Now the thunder makes the thin window glass ripple like wax paper.  Summer rain is still the most comforting sounds I know.  I like to pretend that it’s our dead mother’s fingers, drumming on the ceiling above us.

    I shadow the spirit manatees, their backs scored with keloid stars from motorboat propellers.  I somersault through stingrays.  Bonefish flicker around me like mute banshees.

    Somewhere, an Avalanche is about to happen without us.  Rangi must know this before I do, and the dead bear in eyes comes racing towards us across old snow.

    And sometimes, if she sits long enough, it happens.  Beneath the hum of her own blood, beneath the hum of the world itself, she thinks she can hear the faint strains of another song.  It’s a red spark of sound, just enough to cast acoustic shadows of the older song that she has forgotten.

    Words fail me to describe this book.  I grasp at adjectives like “satisfying,” “complex,” “ bizarre.” Russell’s book is the reason the word “phantasmagorical” exists.  I think about sucking your own blood from a paper cut or pouring salt on a slug.  Reading St. Lucy’s is like drinking a glass of thick, perfectly aged red wine and being fully sated in both hunger and thirst.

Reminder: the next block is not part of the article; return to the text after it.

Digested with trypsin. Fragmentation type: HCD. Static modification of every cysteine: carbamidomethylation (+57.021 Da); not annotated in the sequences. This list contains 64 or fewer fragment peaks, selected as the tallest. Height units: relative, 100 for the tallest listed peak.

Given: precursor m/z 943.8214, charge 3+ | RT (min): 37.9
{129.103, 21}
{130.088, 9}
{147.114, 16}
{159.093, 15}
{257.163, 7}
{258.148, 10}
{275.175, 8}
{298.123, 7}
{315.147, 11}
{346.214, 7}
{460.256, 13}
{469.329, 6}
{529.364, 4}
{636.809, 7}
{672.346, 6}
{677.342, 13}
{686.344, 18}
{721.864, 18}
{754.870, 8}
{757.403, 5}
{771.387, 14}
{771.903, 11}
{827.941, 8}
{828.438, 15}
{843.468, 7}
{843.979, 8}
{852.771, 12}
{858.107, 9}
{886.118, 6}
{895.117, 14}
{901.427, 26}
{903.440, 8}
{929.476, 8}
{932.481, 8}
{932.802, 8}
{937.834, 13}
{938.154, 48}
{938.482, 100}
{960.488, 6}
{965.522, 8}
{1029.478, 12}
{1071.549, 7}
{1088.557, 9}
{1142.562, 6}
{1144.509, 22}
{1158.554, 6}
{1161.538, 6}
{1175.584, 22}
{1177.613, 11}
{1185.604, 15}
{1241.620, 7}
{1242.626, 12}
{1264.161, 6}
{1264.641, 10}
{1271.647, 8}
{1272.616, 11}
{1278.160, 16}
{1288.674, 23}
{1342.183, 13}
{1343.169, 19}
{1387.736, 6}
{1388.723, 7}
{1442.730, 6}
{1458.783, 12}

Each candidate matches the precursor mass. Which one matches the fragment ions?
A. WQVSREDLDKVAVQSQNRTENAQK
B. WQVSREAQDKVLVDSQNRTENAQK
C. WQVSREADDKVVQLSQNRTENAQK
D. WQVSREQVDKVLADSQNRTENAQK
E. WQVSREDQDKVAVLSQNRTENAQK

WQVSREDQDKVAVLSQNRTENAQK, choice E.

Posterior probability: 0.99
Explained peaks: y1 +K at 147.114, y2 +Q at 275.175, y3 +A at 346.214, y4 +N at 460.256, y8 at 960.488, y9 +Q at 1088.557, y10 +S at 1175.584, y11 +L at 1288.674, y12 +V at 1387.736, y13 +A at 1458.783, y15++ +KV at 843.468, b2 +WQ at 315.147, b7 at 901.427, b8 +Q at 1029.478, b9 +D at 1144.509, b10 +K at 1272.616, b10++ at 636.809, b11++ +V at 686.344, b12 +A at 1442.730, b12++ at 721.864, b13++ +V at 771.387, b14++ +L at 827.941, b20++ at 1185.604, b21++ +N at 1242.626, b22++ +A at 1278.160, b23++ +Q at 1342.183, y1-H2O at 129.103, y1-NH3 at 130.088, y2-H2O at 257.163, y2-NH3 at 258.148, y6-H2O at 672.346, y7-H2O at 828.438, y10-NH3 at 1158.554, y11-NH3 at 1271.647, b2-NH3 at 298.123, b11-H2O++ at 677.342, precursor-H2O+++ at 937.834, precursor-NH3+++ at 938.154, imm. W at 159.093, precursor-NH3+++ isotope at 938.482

This is a book writers should read, readers should read, adventurers should read.  It’s not for the timid, but neither is it for the fearless.  It’s for all of us who are in between, and up for the challenge.

    Friday, February 20, 2009

    Thank You, Thank You, Thank You

    Writtenwyrdd (D. Lynn Frazier) has a talent - sheer, unadulterated, nearly omnipotent - for finding sites and information that make me derail my "to-do" list and follow her fun suggestions. Recently she posted about Site Dossier, a program that will tell you what sites link to yours directly.  It's in the Beta Testing Stage, still, and has a few bugs to work out, but is still incredibly fun.

    Many thanks to everyone who links to me!

    Referers for
    (Anyone else read that as "reefers"?)


    Thursday, February 19, 2009

    Random Complexity Button

    Use this code to put the button in your sidebar!!

    Thursday, February 12, 2009

    In the Woods by Tana French

    In the Woods In the Woods by Tana French

    May 27th 2008 (first published 2007) by Penguin
    paperback, 464 pages
    0143113496   (isbn13: 9780143113492)
    rating: 3 of 5 stars